Conscious sedation is the most commonly used technique in IVF because it is relatively safe. Target-controlled infusion (e.g., propofol) is a suitable anesthetic technique. Propofol is the preferred anesthetic agent for oocyte retrieval, but should be used by specially trained personnel (Figs. 7.8, 7.9, and 7.10). After the oocyte retrieval, women are kept under observation for a few hours to make sure that there are no complications and they have regained the level of consciousness. Usually, the discharge from the IVF center takes place for a few hours (e.g., 2–4 h) after the oocyte retrieval.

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Fig. 7.8

Flow chart on side-effects of IV anesthetic propofol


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Fig. 7.9

Rapid sequence intubation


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Fig. 7.10

Side-effects of propofol general anesthesia


Furthermore, an increased attention has also developed the potential adverse effects of different types of anesthesia, not only on the patients undergoing oocyte retrieval but also on the quality of the oocytes that may eventually effect embryo development and pregnancy success [4, 5].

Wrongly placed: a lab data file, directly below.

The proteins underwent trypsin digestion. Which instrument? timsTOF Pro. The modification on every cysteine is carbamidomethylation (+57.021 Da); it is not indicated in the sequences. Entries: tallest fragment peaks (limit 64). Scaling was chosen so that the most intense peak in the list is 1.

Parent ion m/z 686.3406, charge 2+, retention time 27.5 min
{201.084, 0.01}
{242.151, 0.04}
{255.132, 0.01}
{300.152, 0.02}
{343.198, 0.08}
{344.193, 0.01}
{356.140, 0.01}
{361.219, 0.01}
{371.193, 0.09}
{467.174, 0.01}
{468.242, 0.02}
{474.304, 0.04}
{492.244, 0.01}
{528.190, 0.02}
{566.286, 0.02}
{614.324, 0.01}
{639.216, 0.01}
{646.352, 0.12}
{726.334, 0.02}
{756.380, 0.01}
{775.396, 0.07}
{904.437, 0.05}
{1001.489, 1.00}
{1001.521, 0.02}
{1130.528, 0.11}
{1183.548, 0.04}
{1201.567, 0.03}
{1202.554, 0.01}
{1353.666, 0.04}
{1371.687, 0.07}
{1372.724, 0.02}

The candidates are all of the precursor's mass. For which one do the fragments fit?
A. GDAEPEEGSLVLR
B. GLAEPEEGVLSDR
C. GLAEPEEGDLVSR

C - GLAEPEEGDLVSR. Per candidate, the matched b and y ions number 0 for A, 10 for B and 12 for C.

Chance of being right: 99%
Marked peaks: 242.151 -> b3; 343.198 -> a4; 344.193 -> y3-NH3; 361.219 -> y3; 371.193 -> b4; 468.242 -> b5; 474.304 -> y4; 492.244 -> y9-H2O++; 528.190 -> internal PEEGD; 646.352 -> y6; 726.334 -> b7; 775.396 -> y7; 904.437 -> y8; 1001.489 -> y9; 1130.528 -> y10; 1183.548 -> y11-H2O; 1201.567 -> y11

7.3 Oocyte Retrieval: Pre-procedure Considerations


Oocyte retrieval for in vitro fertilization is one of the most common minor surgical procedures. As in any surgical procedure, there are some common basic requirements that should be fulfilled before any technique can be used in the treatment of patients. The anesthetic agent should be easy to administer, its effects should be easily monitored, and short-acting agents with ready reversible effects should be used. Adequate pain control is of paramount importance. A multidisciplinary approach is necessary to obtain a better diagnostic classification of women who present themselves for assisted conception, and subsequently better reproductive technologies outcomes. Obstetric anesthesia is considered a high-risk subspecialty of anesthesia [6, 7]. A long series of evidence-based guidelines and reviews of mortality and morbidity have been used to adopt constant improvement in maternal safety and perioperative outcomes [811].


Usually, this population of patients is healthy and in their 30–40 years, however some women might present with various comorbidities (e.g., hypertension, diabetes mellitus, obesity) [3]. The development of the transvaginal approach for oocyte retrieval has allowed the possibility of using sedation for most cases and regional anesthesia and/or general anesthesia only with more complex cases where sedation might not be adequate.


The American Society of Anesthesiologists classification of physical status (ASA PS) is a widely used system for categorizing the preoperative status of patients [12]. The ASA class is a good independent predictor of perioperative morbidity and mortality. However; the definitions of the ASA classes have been amended several times since 1941, resulting in inconsistent and confusing usage in the current literature.


Since most of the anesthetic agents, either inhalational and/or intravenous, reach the follicular fluid within minutes after administration [13], they should be devoid of any toxic effects on the oocyte.